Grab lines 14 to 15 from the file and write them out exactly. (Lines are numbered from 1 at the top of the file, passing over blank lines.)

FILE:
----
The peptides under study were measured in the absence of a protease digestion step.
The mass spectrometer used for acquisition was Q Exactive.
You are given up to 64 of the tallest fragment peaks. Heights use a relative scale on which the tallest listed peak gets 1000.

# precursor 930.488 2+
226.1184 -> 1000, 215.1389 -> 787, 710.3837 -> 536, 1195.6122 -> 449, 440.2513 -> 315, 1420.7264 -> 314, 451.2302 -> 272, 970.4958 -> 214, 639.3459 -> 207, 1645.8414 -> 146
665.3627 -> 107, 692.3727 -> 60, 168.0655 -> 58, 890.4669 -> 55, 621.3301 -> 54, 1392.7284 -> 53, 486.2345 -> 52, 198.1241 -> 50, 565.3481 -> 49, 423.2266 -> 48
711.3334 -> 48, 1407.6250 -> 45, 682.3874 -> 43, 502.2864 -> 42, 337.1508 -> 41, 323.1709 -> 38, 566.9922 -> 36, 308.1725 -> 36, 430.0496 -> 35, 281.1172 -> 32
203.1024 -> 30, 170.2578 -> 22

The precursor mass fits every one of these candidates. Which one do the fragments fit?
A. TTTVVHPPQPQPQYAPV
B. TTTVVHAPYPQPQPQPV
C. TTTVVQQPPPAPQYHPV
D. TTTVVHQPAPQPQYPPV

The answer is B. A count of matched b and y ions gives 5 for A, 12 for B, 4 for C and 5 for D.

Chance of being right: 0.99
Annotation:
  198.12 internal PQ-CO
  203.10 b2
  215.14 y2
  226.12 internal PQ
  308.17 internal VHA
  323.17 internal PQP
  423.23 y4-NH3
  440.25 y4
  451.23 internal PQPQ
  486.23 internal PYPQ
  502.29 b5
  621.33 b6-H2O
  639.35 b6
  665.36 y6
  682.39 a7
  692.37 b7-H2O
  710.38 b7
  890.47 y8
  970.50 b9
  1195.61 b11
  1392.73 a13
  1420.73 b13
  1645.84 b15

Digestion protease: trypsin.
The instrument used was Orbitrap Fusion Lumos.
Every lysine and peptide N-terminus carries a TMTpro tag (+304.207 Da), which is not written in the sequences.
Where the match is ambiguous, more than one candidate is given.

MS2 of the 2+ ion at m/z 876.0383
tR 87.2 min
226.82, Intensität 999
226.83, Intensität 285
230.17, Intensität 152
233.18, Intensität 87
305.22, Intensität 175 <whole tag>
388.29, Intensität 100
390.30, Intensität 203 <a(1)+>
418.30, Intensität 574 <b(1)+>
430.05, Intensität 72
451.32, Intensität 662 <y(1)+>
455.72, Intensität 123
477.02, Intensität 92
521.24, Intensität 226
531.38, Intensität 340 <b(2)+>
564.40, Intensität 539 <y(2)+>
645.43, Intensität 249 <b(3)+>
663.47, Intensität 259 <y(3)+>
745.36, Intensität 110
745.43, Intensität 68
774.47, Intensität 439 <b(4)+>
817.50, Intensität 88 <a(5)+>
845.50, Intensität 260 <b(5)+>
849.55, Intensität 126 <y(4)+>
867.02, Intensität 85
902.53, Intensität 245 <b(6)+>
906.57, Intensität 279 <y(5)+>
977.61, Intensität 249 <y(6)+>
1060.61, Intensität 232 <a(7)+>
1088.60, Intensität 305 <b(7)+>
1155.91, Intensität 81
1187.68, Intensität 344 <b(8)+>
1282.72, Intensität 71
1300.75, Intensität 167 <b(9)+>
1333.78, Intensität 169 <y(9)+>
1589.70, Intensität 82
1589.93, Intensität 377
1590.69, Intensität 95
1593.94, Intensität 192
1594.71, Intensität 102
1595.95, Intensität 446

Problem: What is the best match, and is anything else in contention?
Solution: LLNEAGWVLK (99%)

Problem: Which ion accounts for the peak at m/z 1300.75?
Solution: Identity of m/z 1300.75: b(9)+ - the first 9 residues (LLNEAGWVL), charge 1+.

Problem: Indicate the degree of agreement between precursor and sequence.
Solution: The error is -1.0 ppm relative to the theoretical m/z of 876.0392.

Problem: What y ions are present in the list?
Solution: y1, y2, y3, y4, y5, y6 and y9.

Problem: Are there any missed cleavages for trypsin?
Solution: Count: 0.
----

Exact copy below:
The answer is B. A count of matched b and y ions gives 5 for A, 12 for B, 4 for C and 5 for D.

Chance of being right: 0.99